LSU Junior Logan de La Barre-Hays Receives U.S. Department of State Critical Language Scholarship
De La Barre-Hays will study Arabic in Morocco this summer
BATON ROUGE – LSU junior Logan de La Barre-Hays, a native of Jackson, Miss., has been awarded a U.S. Department of State Critical Language Scholarship, or CLS, to study a critical language during the summer of 2013.
De La Barre-Hays is an Honors College and College of Humanities & Social Sciences student who is double majoring in both international studies and political science with minors in Arabic, history and religious studies. She will graduate from LSU in May 2014.
The application process was stressful, but it’s really exciting,” de La Barre-Hays said. “Getting selected was really amazing because I don’t think enough LSU students study abroad in general.”
De La Barre-Hays is one of approximately 610 U.S. undergraduate and graduate students who received a scholarship from the U.S. Department of State’s CLS Program in 2013. CLS participants will spend seven to 10 weeks in intensive language institutes this summer in one of 13 countries to study Arabic, Azerbaijani, Bangla, Chinese, Hindi, Korean, Indonesian, Japanese, Persian, Punjabi, Russian, Turkish or Urdu.
De La Barre-Hays will spend the summer in Morocco studying Arabic. She hopes that through learning Arabic, she’ll be able to work in the future with organizations like the State Department or Amnesty International to try to remedy some of the humanitarian issues that are happening in the Middle East.
“I think there needs to be more American interest in remedying those sort of things, but I personally believe that the only way that we can remedy those issues is learning the language, immerging ourselves in the culture and then trying to give it a more indigenous solution,” she said.
De La Barre-Hays credits LSU and especially the LSU Honors College support network with her receiving the critical language scholarship.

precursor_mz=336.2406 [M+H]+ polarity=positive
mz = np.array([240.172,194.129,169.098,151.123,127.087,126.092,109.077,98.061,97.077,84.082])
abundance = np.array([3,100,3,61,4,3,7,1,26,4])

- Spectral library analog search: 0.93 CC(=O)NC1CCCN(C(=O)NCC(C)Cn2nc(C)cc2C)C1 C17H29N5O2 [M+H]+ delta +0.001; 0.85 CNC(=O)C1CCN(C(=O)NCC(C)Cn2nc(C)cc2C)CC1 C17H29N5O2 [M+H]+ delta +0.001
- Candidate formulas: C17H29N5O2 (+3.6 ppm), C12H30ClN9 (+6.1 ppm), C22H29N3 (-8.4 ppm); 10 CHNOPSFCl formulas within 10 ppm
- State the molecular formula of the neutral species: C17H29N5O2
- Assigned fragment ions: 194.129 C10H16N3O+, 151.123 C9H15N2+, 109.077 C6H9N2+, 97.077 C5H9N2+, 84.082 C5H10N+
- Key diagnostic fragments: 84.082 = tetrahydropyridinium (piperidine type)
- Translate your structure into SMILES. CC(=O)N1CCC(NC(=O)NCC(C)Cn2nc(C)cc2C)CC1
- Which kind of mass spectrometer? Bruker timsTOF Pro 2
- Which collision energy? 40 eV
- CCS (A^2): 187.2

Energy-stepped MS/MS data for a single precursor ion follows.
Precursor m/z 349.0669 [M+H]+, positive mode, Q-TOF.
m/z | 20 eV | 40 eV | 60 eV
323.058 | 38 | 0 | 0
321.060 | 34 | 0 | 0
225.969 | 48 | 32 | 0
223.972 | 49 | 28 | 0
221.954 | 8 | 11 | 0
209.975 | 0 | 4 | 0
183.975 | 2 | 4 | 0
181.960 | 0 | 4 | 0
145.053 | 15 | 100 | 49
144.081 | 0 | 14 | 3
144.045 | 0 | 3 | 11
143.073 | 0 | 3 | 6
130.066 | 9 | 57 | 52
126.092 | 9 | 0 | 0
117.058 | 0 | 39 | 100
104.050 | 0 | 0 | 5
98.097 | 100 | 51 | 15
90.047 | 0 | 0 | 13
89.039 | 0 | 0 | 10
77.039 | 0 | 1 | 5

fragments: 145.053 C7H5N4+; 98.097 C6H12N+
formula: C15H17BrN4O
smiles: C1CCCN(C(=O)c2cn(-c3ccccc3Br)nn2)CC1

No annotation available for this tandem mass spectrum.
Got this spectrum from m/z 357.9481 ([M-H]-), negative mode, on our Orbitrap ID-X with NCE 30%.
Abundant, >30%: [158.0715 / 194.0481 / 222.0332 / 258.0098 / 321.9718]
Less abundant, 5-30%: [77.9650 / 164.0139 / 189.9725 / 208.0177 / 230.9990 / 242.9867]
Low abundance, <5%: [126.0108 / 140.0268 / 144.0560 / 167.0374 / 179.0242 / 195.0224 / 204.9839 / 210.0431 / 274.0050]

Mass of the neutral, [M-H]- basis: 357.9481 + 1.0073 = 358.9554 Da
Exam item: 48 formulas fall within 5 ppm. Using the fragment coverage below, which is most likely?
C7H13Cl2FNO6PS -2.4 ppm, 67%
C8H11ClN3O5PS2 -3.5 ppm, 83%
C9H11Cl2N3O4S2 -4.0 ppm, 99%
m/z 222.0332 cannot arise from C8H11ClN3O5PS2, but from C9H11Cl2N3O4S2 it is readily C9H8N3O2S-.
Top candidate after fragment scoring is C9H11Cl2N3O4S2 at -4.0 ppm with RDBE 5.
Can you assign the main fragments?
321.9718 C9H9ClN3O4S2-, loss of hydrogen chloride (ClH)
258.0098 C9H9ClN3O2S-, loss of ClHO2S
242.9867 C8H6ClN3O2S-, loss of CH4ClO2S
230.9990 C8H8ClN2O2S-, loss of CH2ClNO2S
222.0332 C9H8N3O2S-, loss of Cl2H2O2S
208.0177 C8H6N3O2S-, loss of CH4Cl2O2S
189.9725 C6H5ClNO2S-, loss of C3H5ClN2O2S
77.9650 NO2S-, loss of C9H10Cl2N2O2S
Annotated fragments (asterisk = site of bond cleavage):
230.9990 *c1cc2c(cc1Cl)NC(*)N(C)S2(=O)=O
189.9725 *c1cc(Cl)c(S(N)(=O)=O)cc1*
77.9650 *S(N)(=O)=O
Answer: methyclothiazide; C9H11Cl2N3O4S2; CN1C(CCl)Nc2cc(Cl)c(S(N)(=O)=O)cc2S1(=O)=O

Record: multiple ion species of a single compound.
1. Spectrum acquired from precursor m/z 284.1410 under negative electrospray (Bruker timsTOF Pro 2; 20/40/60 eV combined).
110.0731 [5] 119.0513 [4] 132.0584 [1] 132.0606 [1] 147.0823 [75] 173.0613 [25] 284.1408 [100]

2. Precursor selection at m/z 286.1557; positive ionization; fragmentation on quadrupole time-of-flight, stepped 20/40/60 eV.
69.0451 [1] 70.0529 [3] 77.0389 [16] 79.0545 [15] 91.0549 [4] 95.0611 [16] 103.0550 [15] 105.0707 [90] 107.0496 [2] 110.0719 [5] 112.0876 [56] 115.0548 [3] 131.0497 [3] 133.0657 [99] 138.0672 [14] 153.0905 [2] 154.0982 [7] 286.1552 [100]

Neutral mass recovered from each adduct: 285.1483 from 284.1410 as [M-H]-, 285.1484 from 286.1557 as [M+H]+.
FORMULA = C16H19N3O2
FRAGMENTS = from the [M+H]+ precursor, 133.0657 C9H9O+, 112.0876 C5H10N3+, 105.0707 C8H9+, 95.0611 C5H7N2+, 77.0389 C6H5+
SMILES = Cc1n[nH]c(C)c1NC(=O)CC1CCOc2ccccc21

“There’s a great support network,” she said. “I never would have been able to get the critical language scholarship without the support of teachers like Drew Lamonica Arms, who is the fellowship advisor in the Honors College. She’s just incredible.”
She added that the Honors College “provides that support system and reminds a lot of LSU’s high achieving students that they have the capacity to get these sort of big national scholarships.”
The CLS program is part of a U.S. government effort to dramatically expand the number of Americans studying and mastering critical foreign languages. It provides fully-funded, group-based intensive language instruction and structured cultural enrichment experiences. CLS program participants are expected to continue their language study beyond the scholarship and apply their critical language skills in their future professional careers.
Selected finalists for the 2013 CLS program hail from all 50 states, Puerto Rico and the District of Columbia and represent more than 200 institutions of higher education from across the United States, including public and private universities, liberal arts colleges, minority-serving institutions and community colleges.
Consistent with the U.S. Department of State’s goals to increase diversity among international educational exchange program participants, the CLS program actively recruits in states and regions of the United States that have been historically under-represented in international exchange and encourages students from diverse backgrounds and academic majors to apply. The CLS program also promotes diversity in the independent review process, and includes readers and panelists from 44 states and 160 institutions, including land-grant public universities, liberal arts colleges, Historically Black Colleges and Universities, Hispanic-serving institutions, Ivy League institutions and community colleges. In 2013, 255 professionals, including critical language faculty, area studies specialists, international education professionals, and fellowship advisors, participated in the selection process for the CLS program.
CLS program participants are among the more than 40,000 academic and professional exchange program participants supported annually by the U.S. Department of State’s Bureau of Educational and Cultural Affairs to promote mutual understanding and respect between the people of the United States and the people of other countries. The CLS program is administered by American Councils for International Education and The Ohio State University/Ohio University.
For further information about the CLS program or other exchange programs offered by the U.S. Department of State’s Bureau of Educational and Cultural Affairs, visit www.clscholarship.org and http://exchanges.state.gov.
The LSU Honors College Office of Fellowship Advising was created to assist students in applying for prestigious scholarships and fellowships, such as the Rhodes, Marshall, Gates, Mitchell, Udall, Truman and Goldwater awards. Students interested in applying for these and other scholarship opportunities or for more information on the office, contact Drew Lamonica Arms, director of fellowship advising, at email@example.com.